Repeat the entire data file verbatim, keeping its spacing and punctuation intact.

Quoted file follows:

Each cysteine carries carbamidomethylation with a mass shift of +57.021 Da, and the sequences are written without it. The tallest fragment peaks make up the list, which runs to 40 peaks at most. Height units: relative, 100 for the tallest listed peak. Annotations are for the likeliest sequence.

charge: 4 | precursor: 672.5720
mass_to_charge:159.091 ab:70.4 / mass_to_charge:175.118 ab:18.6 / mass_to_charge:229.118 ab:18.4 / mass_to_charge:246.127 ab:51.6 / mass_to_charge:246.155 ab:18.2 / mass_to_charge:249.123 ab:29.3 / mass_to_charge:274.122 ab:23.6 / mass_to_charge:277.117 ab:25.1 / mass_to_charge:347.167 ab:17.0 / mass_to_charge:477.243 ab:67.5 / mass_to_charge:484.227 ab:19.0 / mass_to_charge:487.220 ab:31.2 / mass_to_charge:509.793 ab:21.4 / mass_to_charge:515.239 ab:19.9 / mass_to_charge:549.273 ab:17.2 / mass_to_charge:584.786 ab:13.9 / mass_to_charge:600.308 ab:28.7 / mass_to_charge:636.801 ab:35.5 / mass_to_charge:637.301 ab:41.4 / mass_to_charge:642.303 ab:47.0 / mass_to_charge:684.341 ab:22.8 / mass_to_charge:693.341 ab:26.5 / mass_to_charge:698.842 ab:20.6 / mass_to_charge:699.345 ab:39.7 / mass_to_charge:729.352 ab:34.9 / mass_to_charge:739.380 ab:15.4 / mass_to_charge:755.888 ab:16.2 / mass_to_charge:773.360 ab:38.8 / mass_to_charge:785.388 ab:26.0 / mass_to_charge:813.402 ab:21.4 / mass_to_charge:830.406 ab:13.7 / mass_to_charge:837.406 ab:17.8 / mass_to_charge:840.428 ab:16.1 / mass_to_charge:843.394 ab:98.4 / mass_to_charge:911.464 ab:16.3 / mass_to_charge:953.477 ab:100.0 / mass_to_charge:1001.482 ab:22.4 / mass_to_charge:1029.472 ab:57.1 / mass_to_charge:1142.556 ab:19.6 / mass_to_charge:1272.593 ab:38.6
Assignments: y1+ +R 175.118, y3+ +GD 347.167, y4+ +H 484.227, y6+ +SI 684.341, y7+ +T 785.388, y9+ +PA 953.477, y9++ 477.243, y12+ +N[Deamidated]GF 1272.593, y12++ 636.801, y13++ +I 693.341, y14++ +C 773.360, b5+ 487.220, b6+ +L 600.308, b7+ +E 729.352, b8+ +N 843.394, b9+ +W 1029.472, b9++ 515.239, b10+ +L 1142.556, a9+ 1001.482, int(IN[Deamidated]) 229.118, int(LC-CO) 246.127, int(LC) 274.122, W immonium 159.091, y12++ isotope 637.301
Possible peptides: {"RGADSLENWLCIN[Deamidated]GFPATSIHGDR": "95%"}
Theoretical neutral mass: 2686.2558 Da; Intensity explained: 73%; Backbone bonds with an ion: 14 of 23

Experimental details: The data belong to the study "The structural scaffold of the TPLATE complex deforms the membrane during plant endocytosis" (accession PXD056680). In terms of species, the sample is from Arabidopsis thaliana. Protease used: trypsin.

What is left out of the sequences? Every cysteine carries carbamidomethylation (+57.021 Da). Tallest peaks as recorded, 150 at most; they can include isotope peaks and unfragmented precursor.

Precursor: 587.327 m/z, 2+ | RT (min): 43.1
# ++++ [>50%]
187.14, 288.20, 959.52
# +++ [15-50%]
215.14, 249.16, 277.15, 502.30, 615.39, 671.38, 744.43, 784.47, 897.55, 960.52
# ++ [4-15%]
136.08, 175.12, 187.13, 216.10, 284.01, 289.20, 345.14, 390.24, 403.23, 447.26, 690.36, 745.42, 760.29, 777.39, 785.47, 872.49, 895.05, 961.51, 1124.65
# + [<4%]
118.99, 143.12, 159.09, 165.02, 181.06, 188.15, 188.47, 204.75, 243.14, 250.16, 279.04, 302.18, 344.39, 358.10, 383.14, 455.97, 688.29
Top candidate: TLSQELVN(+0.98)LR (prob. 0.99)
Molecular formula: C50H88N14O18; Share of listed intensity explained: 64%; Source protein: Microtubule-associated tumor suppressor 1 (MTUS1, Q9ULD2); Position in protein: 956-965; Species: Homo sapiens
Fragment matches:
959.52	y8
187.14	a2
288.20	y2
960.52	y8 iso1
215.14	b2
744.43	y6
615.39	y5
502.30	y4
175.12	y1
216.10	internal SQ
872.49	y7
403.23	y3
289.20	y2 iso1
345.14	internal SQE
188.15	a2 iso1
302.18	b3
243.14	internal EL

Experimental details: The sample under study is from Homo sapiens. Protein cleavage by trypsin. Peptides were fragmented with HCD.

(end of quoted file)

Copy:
Each cysteine carries carbamidomethylation with a mass shift of +57.021 Da, and the sequences are written without it. The tallest fragment peaks make up the list, which runs to 40 peaks at most. Height units: relative, 100 for the tallest listed peak. Annotations are for the likeliest sequence.

charge: 4 | precursor: 672.5720
mass_to_charge:159.091 ab:70.4 / mass_to_charge:175.118 ab:18.6 / mass_to_charge:229.118 ab:18.4 / mass_to_charge:246.127 ab:51.6 / mass_to_charge:246.155 ab:18.2 / mass_to_charge:249.123 ab:29.3 / mass_to_charge:274.122 ab:23.6 / mass_to_charge:277.117 ab:25.1 / mass_to_charge:347.167 ab:17.0 / mass_to_charge:477.243 ab:67.5 / mass_to_charge:484.227 ab:19.0 / mass_to_charge:487.220 ab:31.2 / mass_to_charge:509.793 ab:21.4 / mass_to_charge:515.239 ab:19.9 / mass_to_charge:549.273 ab:17.2 / mass_to_charge:584.786 ab:13.9 / mass_to_charge:600.308 ab:28.7 / mass_to_charge:636.801 ab:35.5 / mass_to_charge:637.301 ab:41.4 / mass_to_charge:642.303 ab:47.0 / mass_to_charge:684.341 ab:22.8 / mass_to_charge:693.341 ab:26.5 / mass_to_charge:698.842 ab:20.6 / mass_to_charge:699.345 ab:39.7 / mass_to_charge:729.352 ab:34.9 / mass_to_charge:739.380 ab:15.4 / mass_to_charge:755.888 ab:16.2 / mass_to_charge:773.360 ab:38.8 / mass_to_charge:785.388 ab:26.0 / mass_to_charge:813.402 ab:21.4 / mass_to_charge:830.406 ab:13.7 / mass_to_charge:837.406 ab:17.8 / mass_to_charge:840.428 ab:16.1 / mass_to_charge:843.394 ab:98.4 / mass_to_charge:911.464 ab:16.3 / mass_to_charge:953.477 ab:100.0 / mass_to_charge:1001.482 ab:22.4 / mass_to_charge:1029.472 ab:57.1 / mass_to_charge:1142.556 ab:19.6 / mass_to_charge:1272.593 ab:38.6
Assignments: y1+ +R 175.118, y3+ +GD 347.167, y4+ +H 484.227, y6+ +SI 684.341, y7+ +T 785.388, y9+ +PA 953.477, y9++ 477.243, y12+ +N[Deamidated]GF 1272.593, y12++ 636.801, y13++ +I 693.341, y14++ +C 773.360, b5+ 487.220, b6+ +L 600.308, b7+ +E 729.352, b8+ +N 843.394, b9+ +W 1029.472, b9++ 515.239, b10+ +L 1142.556, a9+ 1001.482, int(IN[Deamidated]) 229.118, int(LC-CO) 246.127, int(LC) 274.122, W immonium 159.091, y12++ isotope 637.301
Possible peptides: {"RGADSLENWLCIN[Deamidated]GFPATSIHGDR": "95%"}
Theoretical neutral mass: 2686.2558 Da; Intensity explained: 73%; Backbone bonds with an ion: 14 of 23

Experimental details: The data belong to the study "The structural scaffold of the TPLATE complex deforms the membrane during plant endocytosis" (accession PXD056680). In terms of species, the sample is from Arabidopsis thaliana. Protease used: trypsin.

What is left out of the sequences? Every cysteine carries carbamidomethylation (+57.021 Da). Tallest peaks as recorded, 150 at most; they can include isotope peaks and unfragmented precursor.

Precursor: 587.327 m/z, 2+ | RT (min): 43.1
# ++++ [>50%]
187.14, 288.20, 959.52
# +++ [15-50%]
215.14, 249.16, 277.15, 502.30, 615.39, 671.38, 744.43, 784.47, 897.55, 960.52
# ++ [4-15%]
136.08, 175.12, 187.13, 216.10, 284.01, 289.20, 345.14, 390.24, 403.23, 447.26, 690.36, 745.42, 760.29, 777.39, 785.47, 872.49, 895.05, 961.51, 1124.65
# + [<4%]
118.99, 143.12, 159.09, 165.02, 181.06, 188.15, 188.47, 204.75, 243.14, 250.16, 279.04, 302.18, 344.39, 358.10, 383.14, 455.97, 688.29
Top candidate: TLSQELVN(+0.98)LR (prob. 0.99)
Molecular formula: C50H88N14O18; Share of listed intensity explained: 64%; Source protein: Microtubule-associated tumor suppressor 1 (MTUS1, Q9ULD2); Position in protein: 956-965; Species: Homo sapiens
Fragment matches:
959.52	y8
187.14	a2
288.20	y2
960.52	y8 iso1
215.14	b2
744.43	y6
615.39	y5
502.30	y4
175.12	y1
216.10	internal SQ
872.49	y7
403.23	y3
289.20	y2 iso1
345.14	internal SQE
188.15	a2 iso1
302.18	b3
243.14	internal EL

Experimental details: The sample under study is from Homo sapiens. Protein cleavage by trypsin. Peptides were fragmented with HCD.